National Emergency Services Museum - Sheffield, South Yorkshire
Will you hear the ghostly voices on the upper floors or will it be Cain you encounter in the cells!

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The Old Fire and Police station in Sheffield has a long history of paranormal activity, making this haunted location an impressive building to investigate. Originally opened in the early 1900s as one of the first purpose-built Fire Stations, it later became a Police Station, equipped with its own cells and telephone exchange.

Dating back to Victorian times the building was a shared fire and police station and now houses vehicles used by the Emergency Services from bygone times, ghost hunters here have experienced some terrifying Poltergeist activity which is more common in the cell area as are unexplained shadows, cold spots and extreme temperature drops. The Cellars and Cells were also used as air raid shelters during WWII as a safe haven during the blitz, in other areas of the building raised voices have been heard coming from empty rooms still calling out into the darkness.

The National Emergency Services Fire and Police Museum has so many reported ghosts which include a young pick pocket in the fire station, in the police station and cells an angry spirit has been encountered on numerous occasions in particularly women who enter the end cell. One of the most famous spirits that is in the Fire & Police Museum is a man called Cain. Despite the fact that he likes to make himself known, he also has an angry side too. He has been known to throw items, especially when people enter the cell which he was once in while he was alive.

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National Emergency Services Museum

Spirits of The Emergency Services Museum.

But he is quick to anger and become violent, particularly if people dare to enter his cell, and has been known to send glasses flying in fits of rage, and even attack visitors by hurling whatever objects he can get his ghostly hands on.

The building, in West Bar, now known as the National Emergency Services Museum was formally a combined police and fire station which dates from the 1900's and is said to be awash with mysterious shadow figures, strange moving objects and loud angry voices coming from empty rooms within the building.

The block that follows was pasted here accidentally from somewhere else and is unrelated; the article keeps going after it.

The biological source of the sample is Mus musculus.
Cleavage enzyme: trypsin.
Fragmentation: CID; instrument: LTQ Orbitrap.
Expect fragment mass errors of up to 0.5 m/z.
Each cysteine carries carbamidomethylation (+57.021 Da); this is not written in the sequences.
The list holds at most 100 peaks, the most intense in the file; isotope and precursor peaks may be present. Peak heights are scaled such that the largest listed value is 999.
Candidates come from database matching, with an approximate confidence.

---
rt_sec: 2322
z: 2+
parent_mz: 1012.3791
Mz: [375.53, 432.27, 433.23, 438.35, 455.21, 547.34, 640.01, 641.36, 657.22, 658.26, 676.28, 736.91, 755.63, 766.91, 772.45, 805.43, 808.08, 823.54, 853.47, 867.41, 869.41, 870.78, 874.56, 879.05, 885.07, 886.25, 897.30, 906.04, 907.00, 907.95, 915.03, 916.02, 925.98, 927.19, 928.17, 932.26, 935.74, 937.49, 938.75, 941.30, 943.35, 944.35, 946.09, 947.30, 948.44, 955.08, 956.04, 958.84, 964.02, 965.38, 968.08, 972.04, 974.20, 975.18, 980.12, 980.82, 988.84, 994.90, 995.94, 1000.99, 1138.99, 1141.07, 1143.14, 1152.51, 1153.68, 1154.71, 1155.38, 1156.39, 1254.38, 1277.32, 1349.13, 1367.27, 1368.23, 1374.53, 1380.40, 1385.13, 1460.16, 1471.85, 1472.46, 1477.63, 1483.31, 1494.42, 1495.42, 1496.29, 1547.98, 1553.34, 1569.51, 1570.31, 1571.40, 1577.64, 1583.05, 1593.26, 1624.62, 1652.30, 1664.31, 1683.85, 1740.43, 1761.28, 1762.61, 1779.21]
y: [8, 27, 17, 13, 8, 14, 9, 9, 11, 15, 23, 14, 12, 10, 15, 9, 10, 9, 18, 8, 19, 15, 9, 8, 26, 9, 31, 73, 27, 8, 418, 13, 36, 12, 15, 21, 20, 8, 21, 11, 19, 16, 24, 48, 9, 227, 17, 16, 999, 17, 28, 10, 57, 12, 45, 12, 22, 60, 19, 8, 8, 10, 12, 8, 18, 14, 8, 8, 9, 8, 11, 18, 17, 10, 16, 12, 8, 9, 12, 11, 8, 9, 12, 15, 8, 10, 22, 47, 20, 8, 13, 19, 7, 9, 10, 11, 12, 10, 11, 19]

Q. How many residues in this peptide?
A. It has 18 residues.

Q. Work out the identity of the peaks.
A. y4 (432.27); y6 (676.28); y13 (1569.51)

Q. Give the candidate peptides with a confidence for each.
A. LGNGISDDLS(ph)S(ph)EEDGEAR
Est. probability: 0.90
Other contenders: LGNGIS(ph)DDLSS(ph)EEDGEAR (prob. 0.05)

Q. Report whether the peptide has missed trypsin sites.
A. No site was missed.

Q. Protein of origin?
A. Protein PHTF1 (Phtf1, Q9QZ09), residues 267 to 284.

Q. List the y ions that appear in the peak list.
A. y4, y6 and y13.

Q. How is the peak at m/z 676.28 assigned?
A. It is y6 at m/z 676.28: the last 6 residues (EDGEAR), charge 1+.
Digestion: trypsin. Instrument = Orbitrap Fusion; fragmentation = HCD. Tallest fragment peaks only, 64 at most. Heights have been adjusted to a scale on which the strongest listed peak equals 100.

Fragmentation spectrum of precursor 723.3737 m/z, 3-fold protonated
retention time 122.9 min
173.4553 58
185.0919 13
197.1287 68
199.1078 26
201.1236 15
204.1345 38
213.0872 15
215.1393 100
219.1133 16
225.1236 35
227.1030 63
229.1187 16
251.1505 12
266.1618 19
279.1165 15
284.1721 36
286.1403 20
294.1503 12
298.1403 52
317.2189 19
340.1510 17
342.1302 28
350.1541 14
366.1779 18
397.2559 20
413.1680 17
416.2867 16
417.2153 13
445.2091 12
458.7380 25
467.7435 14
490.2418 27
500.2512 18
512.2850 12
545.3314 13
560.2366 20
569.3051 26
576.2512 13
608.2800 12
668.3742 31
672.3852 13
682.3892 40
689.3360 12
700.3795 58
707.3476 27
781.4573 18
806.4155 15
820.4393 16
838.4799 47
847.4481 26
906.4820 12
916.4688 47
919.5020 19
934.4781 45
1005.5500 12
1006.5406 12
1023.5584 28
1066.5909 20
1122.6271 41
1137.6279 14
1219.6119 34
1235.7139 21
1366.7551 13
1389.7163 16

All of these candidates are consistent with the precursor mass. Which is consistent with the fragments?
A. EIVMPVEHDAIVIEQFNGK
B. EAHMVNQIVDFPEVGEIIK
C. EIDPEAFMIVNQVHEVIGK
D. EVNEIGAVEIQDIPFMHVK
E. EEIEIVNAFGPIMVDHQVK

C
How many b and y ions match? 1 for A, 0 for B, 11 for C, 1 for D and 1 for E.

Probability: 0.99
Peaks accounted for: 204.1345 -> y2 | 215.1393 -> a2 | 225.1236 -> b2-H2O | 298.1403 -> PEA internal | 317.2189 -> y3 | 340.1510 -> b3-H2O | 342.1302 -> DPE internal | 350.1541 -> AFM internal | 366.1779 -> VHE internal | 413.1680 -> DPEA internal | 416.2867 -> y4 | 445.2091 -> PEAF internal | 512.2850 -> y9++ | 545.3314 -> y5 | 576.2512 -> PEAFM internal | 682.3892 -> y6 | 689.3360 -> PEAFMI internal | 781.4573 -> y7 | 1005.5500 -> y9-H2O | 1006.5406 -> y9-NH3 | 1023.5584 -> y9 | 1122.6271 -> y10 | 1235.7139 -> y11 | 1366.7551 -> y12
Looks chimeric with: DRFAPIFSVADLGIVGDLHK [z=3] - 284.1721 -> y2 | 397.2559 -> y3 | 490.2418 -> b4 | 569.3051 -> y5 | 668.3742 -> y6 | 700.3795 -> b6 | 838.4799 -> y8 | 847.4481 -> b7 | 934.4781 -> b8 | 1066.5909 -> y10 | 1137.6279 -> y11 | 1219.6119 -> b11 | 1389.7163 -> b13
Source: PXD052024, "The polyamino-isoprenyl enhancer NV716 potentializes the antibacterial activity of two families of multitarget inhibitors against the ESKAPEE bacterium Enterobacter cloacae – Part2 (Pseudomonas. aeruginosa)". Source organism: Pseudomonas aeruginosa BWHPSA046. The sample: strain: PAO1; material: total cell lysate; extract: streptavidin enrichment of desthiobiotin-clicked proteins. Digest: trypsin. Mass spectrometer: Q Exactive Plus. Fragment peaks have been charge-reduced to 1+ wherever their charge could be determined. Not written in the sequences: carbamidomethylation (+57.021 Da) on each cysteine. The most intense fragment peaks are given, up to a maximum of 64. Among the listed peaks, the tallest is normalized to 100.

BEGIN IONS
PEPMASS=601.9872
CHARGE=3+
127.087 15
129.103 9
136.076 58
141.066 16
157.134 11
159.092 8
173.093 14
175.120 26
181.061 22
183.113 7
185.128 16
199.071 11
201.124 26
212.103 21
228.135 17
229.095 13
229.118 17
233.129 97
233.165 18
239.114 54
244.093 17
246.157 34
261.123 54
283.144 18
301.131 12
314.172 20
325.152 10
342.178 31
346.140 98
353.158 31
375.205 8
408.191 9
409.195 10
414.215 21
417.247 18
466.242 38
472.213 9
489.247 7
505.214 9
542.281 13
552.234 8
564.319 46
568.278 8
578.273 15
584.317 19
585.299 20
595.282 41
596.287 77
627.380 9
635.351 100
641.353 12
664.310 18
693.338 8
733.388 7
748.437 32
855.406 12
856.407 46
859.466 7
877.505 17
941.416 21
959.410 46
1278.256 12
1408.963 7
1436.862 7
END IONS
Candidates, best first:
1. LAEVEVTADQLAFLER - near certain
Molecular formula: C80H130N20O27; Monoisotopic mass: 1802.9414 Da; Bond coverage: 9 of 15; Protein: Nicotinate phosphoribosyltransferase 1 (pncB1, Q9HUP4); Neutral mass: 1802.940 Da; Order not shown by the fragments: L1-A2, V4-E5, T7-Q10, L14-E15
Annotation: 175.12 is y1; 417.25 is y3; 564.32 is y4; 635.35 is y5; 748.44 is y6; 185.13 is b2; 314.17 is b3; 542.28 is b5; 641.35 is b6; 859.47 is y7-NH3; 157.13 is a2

Visitors have regularly reported cold spots and extreme drops in temperature whilst inside the upper floors of the building, whilst the spirit of a young pickpocket is said to haunt the corridors looking to take anything shiny from unsuspecting pockets.

In the police station cells an angry spirit has been encountered on numerous occasions and is a man called Cain, he does not like anyone to enter his cell especially women, according to the spirit he was a prisoner in the cells for much of his life while the building was still a serving police station.
He has a bad temper and can become violent very quickly, particularly if people dare to enter his cell, has been known to send glasses flying off tables in fits of rage, and even attack visitors by hurling whatever objects he can get his ghostly hands on.

History of The Emergency Services Museum

Sheffield has been the home of emergency services-related museums and collections since the original Sheffield Fire Museum in 1931. The original museum was the idea of Superintendent Tom Breaks and was located at the Fire Station then known as Rockingham Street Station. Some of the items from the original museum, along with the personal collection of Tom Breaks can still be seen in the museum today. In the late 1970s firefighters from South Yorkshire Fire Service started to add to and reorganise the collection that had been on display across many fire stations to reopen a Fire Service Museum here in Sheffield.

West Bar Station, completed in 1900 and designed by architect Joseph Norton, was built in an era concerned with both form and function. As a creation of the Chief Constable of Sheffield, John Jackson, and the Chief Fire Officer Superintendent William Frost, the station featured lots of cutting-edge technology such as the iconic pole drop; originally an American concept, the ‘Hales Swinging’ system and electric bells.

It was John Jackson who saw a need for one of the first combined fire, police and ambulance stations. This shared station had a layout which allocated the police the left side of the ground floor. This included four cells, 12 stables, an office, an interview room, the inspector’s office and an enquiries desk. This area is now the museum’s reception. The building itself saw service through both World Wars and survived the Sheffield Blitz; however, fragments of shrapnel and scars can still be found in the front brickwork of the building.

In the cobbled area of the building was West Bar’s ambulance, listed as ‘ambulance number two’. This would have been operated by the firefighters along with mortuary vehicles.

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